Chinese startup NIU is bringing its Vespa-style electric mopeds in the United States. The company says it made its slick and somewhat affordable electric two-wheelers available for purchase in San Francisco, San Diego, Austin, Chicago, Washington, DC, Miami, Fort Lauderdale, and Honolulu, and it’s spinning up sales operations in some of those cities right now.
NIU (not to be confused with electric vehicle startup NIO) is perhaps best known Stateside, if it’s known at all, because it supplies the vehicles for the shared moped service Revel. Revel launched last year in New York City with 1,000 of NIU’s mopeds, and it has since expanded to some of the cities NIU is now targeting, including Washington, DC, Austin, and most recently, Miami. The service is fairly affordable, and I found it to be a great way to get around Brooklyn in the warmer months. I especially liked it as a ride-hailing replacement.
But use shared services too much, and the costs can really add up. That’s why it’s exciting to see that NIU is starting to sell the vehicles directly in the US. The company says the entry-level models will start in the mid-$2,000 range, which seems appropriate. That’s roughly twice as expensive as some top-flight electric bikes, but it’s cheaper than any electric motorcycle.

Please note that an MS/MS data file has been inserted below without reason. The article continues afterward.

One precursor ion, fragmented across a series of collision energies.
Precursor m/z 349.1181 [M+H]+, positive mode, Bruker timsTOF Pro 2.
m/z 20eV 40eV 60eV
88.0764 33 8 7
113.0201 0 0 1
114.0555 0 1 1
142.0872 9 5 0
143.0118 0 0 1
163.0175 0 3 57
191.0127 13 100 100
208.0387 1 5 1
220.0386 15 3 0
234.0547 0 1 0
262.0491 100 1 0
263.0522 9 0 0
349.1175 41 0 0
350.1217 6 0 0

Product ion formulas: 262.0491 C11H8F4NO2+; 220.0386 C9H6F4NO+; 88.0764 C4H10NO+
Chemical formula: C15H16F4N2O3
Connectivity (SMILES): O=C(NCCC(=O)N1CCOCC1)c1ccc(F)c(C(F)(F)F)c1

NIU’s mopeds are typically quick and nimble, with ranges as low as around 25 miles and as high as over 100 miles. They’re also connected. NIU has built out an impressive companion smartphone app that can track the mopeds via GPS, turn them on or off, or let users check vehicle diagnostics. NIU can also ship over-the-air software updates to add features, make changes, or fix problems with the mopeds.
Taiwanese company Gogoro teased its impressive electric scooter at CES five years ago, but it has kept its focus trained on its home country ever since. It’s been frankly painful to watch the US lag behind the electric scooter revolution, so NIU’s arrival is something of a sight for sore eyes. It’s possible that US consumers might not take to a Chinese startup that’s collecting that much data, especially in the wake of the US government’s increased resistance to companies like DJI and Huawei. Even if that becomes the case, though, let’s at least hope the arrival of NIU’s mopeds inspires more companies to test the waters in the US.